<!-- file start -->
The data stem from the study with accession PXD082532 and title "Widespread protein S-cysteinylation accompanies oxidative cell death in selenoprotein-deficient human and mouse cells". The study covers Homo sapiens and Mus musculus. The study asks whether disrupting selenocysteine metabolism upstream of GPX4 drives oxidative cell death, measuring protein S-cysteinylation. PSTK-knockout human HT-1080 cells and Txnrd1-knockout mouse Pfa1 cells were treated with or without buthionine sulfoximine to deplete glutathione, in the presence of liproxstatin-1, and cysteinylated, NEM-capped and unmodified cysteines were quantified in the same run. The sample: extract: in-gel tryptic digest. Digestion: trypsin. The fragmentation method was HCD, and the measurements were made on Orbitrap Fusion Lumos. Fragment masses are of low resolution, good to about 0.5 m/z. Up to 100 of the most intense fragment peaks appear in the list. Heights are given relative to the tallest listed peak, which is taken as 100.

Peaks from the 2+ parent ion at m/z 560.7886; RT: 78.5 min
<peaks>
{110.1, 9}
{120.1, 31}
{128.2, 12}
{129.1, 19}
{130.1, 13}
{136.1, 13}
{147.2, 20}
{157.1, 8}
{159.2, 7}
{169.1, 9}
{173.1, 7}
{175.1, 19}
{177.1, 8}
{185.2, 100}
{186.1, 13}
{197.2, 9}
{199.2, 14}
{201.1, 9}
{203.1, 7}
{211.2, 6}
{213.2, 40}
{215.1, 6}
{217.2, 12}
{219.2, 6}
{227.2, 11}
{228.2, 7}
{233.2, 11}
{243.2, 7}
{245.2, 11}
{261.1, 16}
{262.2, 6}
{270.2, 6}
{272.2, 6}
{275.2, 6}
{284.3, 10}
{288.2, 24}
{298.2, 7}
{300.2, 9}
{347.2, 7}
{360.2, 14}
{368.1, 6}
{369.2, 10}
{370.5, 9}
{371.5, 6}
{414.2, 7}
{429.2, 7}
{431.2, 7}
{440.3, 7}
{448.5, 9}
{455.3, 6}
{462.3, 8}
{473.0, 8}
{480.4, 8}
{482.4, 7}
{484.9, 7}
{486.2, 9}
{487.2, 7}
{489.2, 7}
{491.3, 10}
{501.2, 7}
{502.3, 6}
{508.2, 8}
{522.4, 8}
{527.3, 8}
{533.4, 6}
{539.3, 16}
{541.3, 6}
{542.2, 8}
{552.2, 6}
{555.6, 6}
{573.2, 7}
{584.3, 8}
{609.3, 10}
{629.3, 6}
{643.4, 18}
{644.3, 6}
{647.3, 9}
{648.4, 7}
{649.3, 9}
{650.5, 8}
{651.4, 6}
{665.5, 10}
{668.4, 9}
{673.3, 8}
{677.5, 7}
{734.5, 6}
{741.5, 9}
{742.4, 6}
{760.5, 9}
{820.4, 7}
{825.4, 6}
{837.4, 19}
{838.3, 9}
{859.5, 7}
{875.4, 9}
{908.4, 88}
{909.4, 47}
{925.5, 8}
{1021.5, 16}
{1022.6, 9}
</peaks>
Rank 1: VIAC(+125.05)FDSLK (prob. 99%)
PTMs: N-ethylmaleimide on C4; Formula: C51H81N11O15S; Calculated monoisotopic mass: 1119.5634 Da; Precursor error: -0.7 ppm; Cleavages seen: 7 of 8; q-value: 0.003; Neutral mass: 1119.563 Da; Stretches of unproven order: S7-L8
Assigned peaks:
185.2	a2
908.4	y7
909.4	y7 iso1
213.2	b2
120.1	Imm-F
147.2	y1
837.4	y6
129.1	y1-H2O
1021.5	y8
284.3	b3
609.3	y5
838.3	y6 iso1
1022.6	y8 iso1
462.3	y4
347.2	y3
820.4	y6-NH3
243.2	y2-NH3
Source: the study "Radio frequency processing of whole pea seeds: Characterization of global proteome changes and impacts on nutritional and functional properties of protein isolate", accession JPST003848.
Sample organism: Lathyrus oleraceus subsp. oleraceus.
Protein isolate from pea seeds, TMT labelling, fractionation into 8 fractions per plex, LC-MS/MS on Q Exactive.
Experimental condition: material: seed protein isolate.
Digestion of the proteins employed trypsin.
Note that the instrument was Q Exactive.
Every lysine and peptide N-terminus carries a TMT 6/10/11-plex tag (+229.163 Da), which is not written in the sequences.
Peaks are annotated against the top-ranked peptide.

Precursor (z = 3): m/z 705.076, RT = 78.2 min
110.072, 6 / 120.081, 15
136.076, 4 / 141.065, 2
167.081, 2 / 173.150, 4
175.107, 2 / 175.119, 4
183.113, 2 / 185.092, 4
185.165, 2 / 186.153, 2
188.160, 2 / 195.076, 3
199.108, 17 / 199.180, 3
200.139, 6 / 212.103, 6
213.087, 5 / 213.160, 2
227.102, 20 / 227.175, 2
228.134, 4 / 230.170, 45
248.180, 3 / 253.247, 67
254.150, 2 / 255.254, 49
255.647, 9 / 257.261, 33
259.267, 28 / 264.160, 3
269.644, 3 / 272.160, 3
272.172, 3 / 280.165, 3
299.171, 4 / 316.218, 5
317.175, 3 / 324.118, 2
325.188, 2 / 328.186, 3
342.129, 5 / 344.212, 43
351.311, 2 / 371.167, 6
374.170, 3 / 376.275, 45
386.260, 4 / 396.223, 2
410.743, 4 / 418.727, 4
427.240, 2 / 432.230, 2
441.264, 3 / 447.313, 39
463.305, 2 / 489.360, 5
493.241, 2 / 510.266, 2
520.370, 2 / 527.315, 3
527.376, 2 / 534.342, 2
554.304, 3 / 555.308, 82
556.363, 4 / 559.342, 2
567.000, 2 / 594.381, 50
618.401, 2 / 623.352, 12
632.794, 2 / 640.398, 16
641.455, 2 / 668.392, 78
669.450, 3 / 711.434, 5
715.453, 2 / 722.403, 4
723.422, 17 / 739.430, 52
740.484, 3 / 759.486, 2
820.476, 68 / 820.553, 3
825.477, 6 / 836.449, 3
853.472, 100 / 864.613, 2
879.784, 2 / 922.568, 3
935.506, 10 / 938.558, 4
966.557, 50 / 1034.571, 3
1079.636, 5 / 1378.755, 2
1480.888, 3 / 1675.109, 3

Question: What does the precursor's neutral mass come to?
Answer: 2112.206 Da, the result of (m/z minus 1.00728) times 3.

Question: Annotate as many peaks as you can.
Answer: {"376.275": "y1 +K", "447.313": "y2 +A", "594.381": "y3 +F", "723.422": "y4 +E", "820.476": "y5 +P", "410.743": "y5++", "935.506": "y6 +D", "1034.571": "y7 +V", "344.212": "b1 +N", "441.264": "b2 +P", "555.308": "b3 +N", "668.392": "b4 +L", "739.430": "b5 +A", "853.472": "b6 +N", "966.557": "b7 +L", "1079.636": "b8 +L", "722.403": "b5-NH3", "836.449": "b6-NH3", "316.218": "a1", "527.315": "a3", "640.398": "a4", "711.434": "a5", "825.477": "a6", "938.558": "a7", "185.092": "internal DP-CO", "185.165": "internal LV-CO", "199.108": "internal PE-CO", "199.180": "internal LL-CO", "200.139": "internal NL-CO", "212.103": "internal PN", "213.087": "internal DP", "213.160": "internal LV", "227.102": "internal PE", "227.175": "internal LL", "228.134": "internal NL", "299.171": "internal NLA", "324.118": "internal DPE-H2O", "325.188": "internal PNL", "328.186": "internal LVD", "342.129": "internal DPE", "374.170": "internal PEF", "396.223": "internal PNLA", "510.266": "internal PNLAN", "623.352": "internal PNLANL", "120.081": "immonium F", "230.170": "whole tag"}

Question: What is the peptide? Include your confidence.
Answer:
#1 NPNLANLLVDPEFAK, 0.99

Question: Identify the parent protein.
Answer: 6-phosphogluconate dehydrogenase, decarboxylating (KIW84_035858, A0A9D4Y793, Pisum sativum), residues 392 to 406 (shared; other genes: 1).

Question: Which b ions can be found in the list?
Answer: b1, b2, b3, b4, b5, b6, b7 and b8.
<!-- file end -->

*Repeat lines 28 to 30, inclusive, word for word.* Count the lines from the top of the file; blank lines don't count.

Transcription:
{227.2, 11}
{228.2, 7}
{233.2, 11}